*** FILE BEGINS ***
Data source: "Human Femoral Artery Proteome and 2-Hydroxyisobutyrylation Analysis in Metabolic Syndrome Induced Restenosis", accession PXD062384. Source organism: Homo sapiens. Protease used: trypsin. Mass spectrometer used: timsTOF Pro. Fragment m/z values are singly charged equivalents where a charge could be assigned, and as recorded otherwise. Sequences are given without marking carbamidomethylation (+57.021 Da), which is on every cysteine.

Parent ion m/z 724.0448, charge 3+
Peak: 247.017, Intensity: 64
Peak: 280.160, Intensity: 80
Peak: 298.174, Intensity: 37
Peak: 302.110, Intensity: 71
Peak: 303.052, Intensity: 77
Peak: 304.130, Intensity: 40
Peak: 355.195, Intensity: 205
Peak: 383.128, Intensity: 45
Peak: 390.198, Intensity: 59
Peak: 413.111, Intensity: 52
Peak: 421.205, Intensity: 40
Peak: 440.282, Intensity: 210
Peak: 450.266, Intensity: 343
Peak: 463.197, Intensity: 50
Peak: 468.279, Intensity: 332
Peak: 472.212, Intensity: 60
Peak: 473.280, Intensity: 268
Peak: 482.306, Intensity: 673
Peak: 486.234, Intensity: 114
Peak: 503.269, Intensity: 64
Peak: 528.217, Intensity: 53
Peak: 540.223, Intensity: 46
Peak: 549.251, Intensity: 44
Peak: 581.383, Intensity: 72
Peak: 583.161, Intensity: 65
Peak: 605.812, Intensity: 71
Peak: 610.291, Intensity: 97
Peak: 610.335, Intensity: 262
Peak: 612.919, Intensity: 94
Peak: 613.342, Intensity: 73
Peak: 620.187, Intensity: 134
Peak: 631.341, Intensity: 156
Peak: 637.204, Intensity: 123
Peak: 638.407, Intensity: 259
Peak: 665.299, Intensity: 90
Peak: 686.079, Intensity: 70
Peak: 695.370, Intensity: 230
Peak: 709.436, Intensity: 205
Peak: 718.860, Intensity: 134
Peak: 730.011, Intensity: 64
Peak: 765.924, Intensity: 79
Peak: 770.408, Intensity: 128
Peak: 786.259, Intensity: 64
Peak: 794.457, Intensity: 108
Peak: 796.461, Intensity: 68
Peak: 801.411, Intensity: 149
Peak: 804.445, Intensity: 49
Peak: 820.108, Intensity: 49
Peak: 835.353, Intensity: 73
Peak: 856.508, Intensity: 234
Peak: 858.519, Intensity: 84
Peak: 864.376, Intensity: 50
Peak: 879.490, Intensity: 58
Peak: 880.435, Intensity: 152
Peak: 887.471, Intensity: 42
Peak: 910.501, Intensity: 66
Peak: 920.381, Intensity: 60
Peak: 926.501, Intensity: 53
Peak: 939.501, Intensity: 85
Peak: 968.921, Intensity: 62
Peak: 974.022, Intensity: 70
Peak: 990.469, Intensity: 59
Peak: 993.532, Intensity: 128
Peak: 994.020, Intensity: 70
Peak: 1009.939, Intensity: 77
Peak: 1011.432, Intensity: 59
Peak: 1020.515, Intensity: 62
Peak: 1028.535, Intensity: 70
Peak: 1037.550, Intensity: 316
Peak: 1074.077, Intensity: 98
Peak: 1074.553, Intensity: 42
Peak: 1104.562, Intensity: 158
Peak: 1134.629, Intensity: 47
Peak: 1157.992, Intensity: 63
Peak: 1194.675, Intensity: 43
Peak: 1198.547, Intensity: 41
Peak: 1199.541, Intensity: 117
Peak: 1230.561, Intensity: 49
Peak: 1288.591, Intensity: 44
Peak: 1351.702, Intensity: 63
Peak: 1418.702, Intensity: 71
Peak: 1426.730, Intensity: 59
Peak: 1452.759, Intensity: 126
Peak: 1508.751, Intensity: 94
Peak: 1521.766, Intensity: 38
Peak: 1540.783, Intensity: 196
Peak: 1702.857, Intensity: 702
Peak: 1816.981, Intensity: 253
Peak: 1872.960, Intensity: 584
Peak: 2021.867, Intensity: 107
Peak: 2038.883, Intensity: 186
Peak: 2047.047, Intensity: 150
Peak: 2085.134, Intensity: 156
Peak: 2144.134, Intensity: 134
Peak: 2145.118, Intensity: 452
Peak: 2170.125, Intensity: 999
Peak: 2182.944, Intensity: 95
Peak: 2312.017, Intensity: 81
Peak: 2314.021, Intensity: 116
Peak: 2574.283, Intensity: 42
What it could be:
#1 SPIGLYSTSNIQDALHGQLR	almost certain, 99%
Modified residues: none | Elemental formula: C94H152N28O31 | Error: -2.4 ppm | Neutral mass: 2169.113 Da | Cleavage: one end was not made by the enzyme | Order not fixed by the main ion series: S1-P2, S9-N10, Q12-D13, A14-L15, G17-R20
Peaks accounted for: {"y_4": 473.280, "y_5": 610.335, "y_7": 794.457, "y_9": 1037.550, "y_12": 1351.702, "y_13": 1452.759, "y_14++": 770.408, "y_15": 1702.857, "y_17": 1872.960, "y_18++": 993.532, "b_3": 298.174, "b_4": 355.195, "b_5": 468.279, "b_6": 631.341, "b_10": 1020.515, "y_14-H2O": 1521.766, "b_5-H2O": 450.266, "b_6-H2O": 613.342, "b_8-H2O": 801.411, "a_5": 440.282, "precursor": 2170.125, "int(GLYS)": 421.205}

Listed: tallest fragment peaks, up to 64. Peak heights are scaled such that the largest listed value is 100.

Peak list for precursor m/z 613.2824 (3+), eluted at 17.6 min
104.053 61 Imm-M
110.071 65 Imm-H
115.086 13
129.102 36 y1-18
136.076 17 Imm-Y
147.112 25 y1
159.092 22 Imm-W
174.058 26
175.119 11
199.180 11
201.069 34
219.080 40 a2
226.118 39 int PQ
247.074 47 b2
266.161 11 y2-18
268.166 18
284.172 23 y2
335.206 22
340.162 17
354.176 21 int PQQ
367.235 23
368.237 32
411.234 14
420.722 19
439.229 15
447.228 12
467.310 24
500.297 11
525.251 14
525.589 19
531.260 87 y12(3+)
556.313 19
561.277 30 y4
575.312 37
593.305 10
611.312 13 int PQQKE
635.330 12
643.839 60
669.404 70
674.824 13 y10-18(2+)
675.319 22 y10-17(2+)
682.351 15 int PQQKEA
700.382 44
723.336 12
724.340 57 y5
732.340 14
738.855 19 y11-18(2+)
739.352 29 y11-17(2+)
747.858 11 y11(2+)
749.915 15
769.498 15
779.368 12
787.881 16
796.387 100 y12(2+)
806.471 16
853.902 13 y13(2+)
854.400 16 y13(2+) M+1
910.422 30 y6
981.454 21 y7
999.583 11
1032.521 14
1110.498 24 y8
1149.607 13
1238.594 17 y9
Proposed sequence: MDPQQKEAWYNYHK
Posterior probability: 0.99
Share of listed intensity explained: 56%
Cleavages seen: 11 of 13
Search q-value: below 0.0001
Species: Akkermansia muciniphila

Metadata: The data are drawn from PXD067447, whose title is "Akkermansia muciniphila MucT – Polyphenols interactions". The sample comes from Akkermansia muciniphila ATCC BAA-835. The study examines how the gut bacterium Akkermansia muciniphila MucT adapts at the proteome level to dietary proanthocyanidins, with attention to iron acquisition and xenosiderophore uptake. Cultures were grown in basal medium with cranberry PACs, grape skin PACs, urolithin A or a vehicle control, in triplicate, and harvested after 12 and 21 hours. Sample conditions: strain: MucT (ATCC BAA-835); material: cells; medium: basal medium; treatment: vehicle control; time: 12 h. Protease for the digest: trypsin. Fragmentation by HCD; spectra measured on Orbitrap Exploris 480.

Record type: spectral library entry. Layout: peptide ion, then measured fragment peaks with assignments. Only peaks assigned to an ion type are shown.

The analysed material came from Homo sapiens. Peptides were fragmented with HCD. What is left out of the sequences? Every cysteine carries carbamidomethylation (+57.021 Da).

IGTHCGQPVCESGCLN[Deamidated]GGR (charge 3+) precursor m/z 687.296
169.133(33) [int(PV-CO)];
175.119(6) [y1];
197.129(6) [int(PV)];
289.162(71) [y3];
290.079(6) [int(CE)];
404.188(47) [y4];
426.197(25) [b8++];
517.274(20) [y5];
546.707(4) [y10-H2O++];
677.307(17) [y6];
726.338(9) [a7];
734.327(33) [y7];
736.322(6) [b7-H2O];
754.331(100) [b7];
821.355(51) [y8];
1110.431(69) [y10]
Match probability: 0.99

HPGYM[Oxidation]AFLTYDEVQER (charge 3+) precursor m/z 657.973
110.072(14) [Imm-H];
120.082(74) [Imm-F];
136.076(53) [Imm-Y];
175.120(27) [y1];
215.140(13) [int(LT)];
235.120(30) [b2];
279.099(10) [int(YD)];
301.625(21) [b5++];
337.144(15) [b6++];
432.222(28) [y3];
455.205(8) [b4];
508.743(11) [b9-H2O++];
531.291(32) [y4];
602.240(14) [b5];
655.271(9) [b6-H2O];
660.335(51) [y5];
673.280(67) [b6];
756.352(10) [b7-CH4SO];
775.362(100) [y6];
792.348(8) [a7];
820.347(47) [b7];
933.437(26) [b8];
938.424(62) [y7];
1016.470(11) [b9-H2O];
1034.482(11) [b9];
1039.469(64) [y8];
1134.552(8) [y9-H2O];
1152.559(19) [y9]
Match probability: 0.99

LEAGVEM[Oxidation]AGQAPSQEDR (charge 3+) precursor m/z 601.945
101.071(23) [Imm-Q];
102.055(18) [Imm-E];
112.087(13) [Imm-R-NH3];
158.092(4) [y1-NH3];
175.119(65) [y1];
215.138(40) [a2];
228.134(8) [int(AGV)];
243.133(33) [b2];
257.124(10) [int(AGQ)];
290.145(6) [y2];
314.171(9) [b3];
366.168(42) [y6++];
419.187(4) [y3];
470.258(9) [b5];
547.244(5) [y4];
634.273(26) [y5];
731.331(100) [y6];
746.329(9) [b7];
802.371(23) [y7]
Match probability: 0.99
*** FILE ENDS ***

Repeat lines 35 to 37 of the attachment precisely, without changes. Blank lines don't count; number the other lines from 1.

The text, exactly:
Peak: 637.204, Intensity: 123
Peak: 638.407, Intensity: 259
Peak: 665.299, Intensity: 90